Fourteen people were rescued this morning from a tall ship that was sunk by Hurricane Sandy, but a Coast Guard helicopter is scouring the churning seas for two crew members who are missing.
The HMS Bounty, a three masted ship, was 90 miles southeast of Hatteras, N.C., when the owner called saying she'd lost contact with the crew Sunday night, The AP reported. The Bounty is a 180-foot replica of the ship featured in the film "Mutiny on the Bounty."
"There have been 14 people rescued and there are two that are still unaccounted for," Jordan Campbell, Petty Officer, First Class told ABCNews.com. He said the survivors had "no medical conceerns so far," and were being debriefed.
One of the 14 survivors has been hospitalized. Cold water survival suits, also called Gumby suits, staved off hypothermia for the 13 others, who were treated when they arrived on land by emergency medical personnel.
The ship left Connecticut last week for St. Petersburg, Fla. The crew had been in constant contact with the National Hurricane Center and tried to go around the storm, according to the director of the HMS Bounty Organization, Tracie Simonin.
But the ship got caught in Sandy's fury and began taking on water. The crew was forced to abandon ship and get into two lifeboats, wearing survival suits and life jackets during the night, according to the Associated Press.
Rescue workers watched as the Bounty completely sank later this morning.
A Coast Guard plane spotted the ship before it went down and directed two rescue helicopters to the scene. At 6:40 a.m., the H65 Jayhawk helicopters hoisted 14 people out of their lifeboats and into the choppers.
The survivors were taken to Air Station Elizabeth City on the North Carolina coast.
Two people are still missing, and the Coast Guard is conducting a search and rescue operation. As of 9 a.m. there is a third helicopter on its way out to the boat, the official said.
"As it stands right now, we have a helicopter on the scene searching, and one making preparations to assist," Campbell said.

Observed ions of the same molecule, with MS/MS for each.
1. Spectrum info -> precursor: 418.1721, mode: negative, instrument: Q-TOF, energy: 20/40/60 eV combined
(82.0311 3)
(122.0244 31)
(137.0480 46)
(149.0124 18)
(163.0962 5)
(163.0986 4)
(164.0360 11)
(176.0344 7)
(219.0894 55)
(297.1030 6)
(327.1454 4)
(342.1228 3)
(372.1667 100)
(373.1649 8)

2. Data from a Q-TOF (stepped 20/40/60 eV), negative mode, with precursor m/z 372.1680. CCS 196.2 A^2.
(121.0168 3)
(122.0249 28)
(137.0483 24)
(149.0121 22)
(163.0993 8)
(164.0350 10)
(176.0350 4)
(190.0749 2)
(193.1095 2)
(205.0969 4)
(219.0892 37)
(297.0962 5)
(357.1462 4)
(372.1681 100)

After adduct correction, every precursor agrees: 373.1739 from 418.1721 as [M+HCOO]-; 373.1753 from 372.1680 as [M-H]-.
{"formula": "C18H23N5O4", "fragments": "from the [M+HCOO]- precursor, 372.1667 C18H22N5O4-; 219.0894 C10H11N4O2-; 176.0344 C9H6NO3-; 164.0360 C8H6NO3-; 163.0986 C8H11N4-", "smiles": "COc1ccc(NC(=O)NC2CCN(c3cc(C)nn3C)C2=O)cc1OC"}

Initial reports said there were 17 people on the Bounty, but the manifest indicated the ship only has 16 people aboard.
Hurricane Sandy, which is stirring up waves as large as 32 feet high according to buoy readings, is also giving a wild ride to passengers on at least five cruise ships.
Captain Vito Giacalone of Carnival Cruise Lines told ABC News via telephone that the storm is getting intense.
"We are navigating through some serious weather, but we're not experiencing any issues. The vessel is very capable," he said.
The five cruise ships in the waters that Sandy is churning today are the Aiduluna, the Carnival Miracle, Explorer of the Seas, the Norwegian Jewel and the Queen Mary 2, which is heading to the United Kingdom.
Daniel Gonzales disembarked from the Disney Dream on Sunday, saying everyone on the ship was getting sick from the waves.
"The ship was going back and forth. It was really scary," said Gonzales.
Cruise ships now out in the waters are being forced to re-route and attempt to ride out the storm throughout the week, and cruise companies are delaying departures and arrivals, and have even cancelled trips.
This is not the first time cruise ship passengers have been tossed about in waves in the past couple of years. In 2010, the Cleilia 2 endured 30-40 foot waves as it sailed through the Drake Passage.
One ship was cruising off the coast of Spain in 2005 when a freak wave more than 70-feet tall crashed against it, reaching the ship's 10th floor and soaking some passengers.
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